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Achieving Harmony: Tuning into Practice
Wednesday, June 17 • 3:00pm - 4:00pm
CON04.08 - Turning the tables: Bringing Aboriginal pedagogies into academic practice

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I attended a roundtable focused on “Indigenizing The Classroom,” hoping to learn about “best practices” for incorporating Aboriginal pedagogies in post-secondary courses. Instead, presenters focused on incorporating indigenous content. When I asked presenters to comment on how they used Aboriginal pedagogies, they responded: “there aren’t any,” “it would be inappropriate,” and “it is impossible.” I was unsatisfied. Each Aboriginal community maintains its own protocols and philosophies concerning how to teach and learn in a good way. Some of these pedagogies are grounded in specific environments, languages, relationships, and systems. It is neither possible nor appropriate to extract these highly localized philosophies and practices from their cultural contexts. Yet there are several Aboriginal practices and philosophies that are more generalized, that can be mobilized effectively in post-secondary classrooms. These approaches include valuing oral testimony; seeking wisdom from one’s elders; sharing findings with one’s community; and taking a four-directions approach (especially engaging heart, body, and spirit in addition to the mind). In 2014, I put my research on Aboriginal pedagogies into practice, with outstanding outcomes for students and myself. In “Turning the Tables,” I present my findings, drawing from cutting-edge scholarship on “Indigenizing the Academy,” student feedback, and my own experiences. This presentation will explain how Aboriginal pedagogies work, with practical examples related to instruction, student engagement, assignments, and evaluation. I will demonstrate how decentring colonial educational approaches can acknowledge and encourage both cultural and scholastic diversity. Attendees will be invited to reflect on their own teaching practice in a circle discussion.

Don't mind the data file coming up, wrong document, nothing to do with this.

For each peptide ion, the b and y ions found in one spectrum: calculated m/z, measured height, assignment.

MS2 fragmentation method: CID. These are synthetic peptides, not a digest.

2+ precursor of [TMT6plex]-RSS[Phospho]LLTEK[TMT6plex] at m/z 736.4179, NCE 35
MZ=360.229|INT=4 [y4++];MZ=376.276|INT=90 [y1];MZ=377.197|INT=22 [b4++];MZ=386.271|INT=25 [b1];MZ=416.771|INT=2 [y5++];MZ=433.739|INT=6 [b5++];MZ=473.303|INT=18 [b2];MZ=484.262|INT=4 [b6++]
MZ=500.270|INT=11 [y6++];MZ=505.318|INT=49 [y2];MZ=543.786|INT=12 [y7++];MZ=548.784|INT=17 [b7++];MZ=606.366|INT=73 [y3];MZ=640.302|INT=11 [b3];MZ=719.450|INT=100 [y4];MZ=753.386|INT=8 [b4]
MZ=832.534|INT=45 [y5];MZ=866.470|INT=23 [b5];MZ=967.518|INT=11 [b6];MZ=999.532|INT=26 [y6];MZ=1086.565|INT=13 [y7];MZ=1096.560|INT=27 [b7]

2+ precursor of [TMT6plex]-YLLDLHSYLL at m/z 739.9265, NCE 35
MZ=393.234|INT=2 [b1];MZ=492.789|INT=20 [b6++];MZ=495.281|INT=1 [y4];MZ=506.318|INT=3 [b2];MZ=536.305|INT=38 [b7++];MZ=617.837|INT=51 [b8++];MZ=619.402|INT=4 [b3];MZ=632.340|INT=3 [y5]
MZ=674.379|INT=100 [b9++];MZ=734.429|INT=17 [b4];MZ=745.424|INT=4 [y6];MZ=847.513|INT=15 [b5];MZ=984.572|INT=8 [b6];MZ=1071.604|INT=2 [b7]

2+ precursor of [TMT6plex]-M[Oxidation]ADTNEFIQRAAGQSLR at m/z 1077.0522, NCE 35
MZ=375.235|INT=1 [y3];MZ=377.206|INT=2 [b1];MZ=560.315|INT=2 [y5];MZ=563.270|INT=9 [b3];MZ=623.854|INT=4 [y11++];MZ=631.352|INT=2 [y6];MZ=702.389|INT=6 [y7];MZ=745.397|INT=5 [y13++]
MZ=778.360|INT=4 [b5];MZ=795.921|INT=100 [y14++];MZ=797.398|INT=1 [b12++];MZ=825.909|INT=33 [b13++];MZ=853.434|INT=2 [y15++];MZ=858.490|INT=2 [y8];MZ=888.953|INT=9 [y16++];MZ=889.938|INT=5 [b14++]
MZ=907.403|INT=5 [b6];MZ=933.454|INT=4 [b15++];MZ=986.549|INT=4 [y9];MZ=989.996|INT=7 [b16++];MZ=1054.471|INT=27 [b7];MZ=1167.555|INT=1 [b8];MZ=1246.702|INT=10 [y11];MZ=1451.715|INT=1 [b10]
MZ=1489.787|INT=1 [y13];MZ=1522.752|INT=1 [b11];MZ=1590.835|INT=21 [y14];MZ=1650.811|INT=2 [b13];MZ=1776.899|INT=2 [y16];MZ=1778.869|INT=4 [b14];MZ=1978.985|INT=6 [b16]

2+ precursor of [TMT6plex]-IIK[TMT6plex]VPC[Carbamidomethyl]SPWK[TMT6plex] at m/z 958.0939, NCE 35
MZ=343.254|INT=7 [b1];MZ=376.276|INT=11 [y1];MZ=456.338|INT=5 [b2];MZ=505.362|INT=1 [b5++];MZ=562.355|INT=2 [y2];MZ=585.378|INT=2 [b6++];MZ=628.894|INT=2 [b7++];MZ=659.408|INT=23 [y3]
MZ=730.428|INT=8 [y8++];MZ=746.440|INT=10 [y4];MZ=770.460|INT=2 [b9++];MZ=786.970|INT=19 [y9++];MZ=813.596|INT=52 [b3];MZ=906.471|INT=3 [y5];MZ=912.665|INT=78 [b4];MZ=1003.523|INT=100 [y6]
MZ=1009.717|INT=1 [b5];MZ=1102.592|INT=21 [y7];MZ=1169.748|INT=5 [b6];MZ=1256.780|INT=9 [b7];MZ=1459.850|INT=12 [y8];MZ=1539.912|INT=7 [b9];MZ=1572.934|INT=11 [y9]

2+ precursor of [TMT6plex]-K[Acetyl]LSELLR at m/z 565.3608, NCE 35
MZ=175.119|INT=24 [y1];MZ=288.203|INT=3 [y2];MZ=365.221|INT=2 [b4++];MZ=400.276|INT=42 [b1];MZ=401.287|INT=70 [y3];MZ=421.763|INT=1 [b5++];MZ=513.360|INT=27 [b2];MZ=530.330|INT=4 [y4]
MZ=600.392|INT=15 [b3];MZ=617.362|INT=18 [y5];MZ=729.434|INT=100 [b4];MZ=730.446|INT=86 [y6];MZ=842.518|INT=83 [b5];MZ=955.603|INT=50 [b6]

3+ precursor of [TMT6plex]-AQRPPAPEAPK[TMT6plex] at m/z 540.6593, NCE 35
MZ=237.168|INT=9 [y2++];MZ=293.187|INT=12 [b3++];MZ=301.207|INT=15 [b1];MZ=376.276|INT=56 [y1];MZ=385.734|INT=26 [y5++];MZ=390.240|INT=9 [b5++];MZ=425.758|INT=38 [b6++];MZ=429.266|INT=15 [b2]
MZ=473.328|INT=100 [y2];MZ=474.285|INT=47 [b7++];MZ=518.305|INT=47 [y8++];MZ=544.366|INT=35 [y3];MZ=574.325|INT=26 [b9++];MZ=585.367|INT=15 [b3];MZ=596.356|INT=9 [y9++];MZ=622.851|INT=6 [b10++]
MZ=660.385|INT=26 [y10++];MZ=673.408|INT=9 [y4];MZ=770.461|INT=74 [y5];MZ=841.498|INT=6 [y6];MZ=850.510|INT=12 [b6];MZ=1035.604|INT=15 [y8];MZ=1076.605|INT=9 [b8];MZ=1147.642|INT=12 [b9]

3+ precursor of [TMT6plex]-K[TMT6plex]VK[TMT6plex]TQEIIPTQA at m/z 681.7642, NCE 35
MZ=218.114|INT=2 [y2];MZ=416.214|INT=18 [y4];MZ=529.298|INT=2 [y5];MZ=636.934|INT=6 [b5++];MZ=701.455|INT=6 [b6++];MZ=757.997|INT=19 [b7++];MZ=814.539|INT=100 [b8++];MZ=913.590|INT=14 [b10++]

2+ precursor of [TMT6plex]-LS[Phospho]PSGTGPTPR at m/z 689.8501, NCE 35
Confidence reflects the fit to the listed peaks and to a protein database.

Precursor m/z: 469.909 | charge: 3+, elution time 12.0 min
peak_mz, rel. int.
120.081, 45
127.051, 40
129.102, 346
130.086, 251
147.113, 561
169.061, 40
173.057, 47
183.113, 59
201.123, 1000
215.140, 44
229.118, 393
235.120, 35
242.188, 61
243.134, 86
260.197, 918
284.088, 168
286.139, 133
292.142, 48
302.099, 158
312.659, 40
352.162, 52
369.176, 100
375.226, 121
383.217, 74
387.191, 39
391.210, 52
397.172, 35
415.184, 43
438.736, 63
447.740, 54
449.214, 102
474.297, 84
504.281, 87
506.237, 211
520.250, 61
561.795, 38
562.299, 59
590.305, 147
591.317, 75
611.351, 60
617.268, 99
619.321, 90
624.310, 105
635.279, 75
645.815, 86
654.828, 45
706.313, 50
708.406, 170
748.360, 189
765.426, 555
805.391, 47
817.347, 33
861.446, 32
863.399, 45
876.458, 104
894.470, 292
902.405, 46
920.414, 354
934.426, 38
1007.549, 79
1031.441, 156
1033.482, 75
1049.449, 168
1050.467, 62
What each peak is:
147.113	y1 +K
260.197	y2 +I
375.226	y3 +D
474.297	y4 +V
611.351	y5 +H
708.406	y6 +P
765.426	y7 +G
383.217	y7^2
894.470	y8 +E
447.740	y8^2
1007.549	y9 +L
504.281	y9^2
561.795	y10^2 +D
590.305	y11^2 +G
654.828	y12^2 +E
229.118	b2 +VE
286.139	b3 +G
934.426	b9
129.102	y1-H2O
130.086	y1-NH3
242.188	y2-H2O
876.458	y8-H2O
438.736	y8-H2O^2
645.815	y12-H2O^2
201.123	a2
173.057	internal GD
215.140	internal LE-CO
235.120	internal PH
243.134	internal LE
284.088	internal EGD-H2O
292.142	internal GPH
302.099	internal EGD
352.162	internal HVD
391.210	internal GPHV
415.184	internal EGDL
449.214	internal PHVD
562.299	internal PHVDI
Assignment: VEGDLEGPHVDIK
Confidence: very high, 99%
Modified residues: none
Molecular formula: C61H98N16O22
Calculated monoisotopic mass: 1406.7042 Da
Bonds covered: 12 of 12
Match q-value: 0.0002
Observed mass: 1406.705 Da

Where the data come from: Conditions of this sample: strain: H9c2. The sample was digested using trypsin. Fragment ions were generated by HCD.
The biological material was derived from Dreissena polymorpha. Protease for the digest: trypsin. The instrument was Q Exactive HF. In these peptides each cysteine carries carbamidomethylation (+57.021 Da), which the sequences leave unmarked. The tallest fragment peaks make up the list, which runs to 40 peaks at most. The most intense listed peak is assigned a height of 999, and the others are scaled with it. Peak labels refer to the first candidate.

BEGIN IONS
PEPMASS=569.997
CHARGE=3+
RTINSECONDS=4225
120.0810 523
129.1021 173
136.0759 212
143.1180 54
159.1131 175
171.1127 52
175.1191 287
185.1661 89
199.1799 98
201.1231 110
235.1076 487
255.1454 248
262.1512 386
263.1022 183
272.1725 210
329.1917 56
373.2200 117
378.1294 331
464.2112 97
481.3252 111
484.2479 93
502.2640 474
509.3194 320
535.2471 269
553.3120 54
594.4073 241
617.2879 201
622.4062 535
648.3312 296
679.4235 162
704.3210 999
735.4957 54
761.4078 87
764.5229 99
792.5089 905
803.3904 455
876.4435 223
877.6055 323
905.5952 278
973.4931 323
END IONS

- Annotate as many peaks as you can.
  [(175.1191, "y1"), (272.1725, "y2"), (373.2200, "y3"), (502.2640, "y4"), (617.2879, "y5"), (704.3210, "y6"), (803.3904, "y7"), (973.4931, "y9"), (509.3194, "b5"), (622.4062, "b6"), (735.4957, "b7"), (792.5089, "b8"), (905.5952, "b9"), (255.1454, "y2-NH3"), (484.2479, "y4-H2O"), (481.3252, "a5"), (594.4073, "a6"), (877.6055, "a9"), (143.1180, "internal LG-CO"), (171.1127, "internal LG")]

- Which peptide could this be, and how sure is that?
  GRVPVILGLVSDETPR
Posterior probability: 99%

Battiste, M. (2013). Decolonizing education: Nourishing the learning spirit. Saskatoon: Purich Publishing Limited.

Graveline, F. J. (1998). Circle Works: Transforming Eurocentric consciousness. Halifax: Fernwood.

Hill, E. (2012). A critique of the call to ‘always indigenize!’. Peninsula 2(1). Retrieved from http://journals.uvic.ca/index.php/peninsula/article/view/11513/3212

Mihesuah, D. A. and Wilson, A. C. (Eds.). (2004). Indigenizing the academy: Transforming scholarship and empowering communities. Lincoln: University of Nebraska Press.


Wednesday June 17, 2015 3:00pm - 4:00pm
Director Room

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